Teachers who have been accused of mistreating pupils are to be granted anonymity, to prevent their careers being wrecked by potentially untrue and malicious allegations.
The dramatic announcement will be made today as part of a wider Government pledge to put a stop to the bad behaviour in Britain's schools.
Schools Minister Nick Gibb will give new powers for teachers to restrain and search unruly pupils, and a repeal of legislation requiring schools to give parents 24 hours' written notice of detentions.
Mr Gibb will announce that a Justice Bill to be published by the Government later this year will give teachers the right to remain anonymous when accused of abuse or ill-treatment, unless they are then charged with a criminal offence.
At the moment, studies have suggested that one in four teaching staff has faced false claims. Of accusations made, only 2% result in cautions or convictions.
Mr Gibb has said: 'We can strengthen staff authority and minimise opportunities for challenge to it.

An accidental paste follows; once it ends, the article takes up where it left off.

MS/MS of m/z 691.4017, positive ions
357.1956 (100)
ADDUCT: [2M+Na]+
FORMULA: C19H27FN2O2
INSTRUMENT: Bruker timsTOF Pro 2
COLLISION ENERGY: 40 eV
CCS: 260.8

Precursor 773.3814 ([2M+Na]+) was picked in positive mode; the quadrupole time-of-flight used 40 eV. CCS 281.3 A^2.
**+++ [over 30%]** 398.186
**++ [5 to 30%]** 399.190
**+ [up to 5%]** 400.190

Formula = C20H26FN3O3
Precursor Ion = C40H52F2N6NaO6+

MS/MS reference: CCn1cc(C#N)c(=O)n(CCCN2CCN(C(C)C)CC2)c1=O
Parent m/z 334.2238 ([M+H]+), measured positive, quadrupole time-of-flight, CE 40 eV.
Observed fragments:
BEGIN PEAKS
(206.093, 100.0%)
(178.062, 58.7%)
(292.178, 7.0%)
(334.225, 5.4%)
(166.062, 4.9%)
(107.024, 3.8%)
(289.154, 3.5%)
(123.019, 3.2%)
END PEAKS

'Since joining the Department for Education I have heard how teachers are afraid to use force to control dangerous and disruptive pupils for fear of retribution and malicious allegations.
'We will simplify the legislation to make it clearer when and how teachers might need to use force to control pupils.
'Importantly we are giving teachers subject to allegations by pupils anonymity unless and until they are charged with an offence.'
Some ministers believe that the current structure drives a lot of male teachers away.
The new legislation would put a stop to career-destroying cases like that of Teresa McKenzie, the deputy head of a school in Cheshire, who appeared in court accused of seducing a 16-year-old boy and having sex with him after sending him steamy love notes. She was cleared after he was exposed as a serial liar with a history of sexual advances to teachers and social workers.
What do you think of this new legislation?
Source: Daily Mail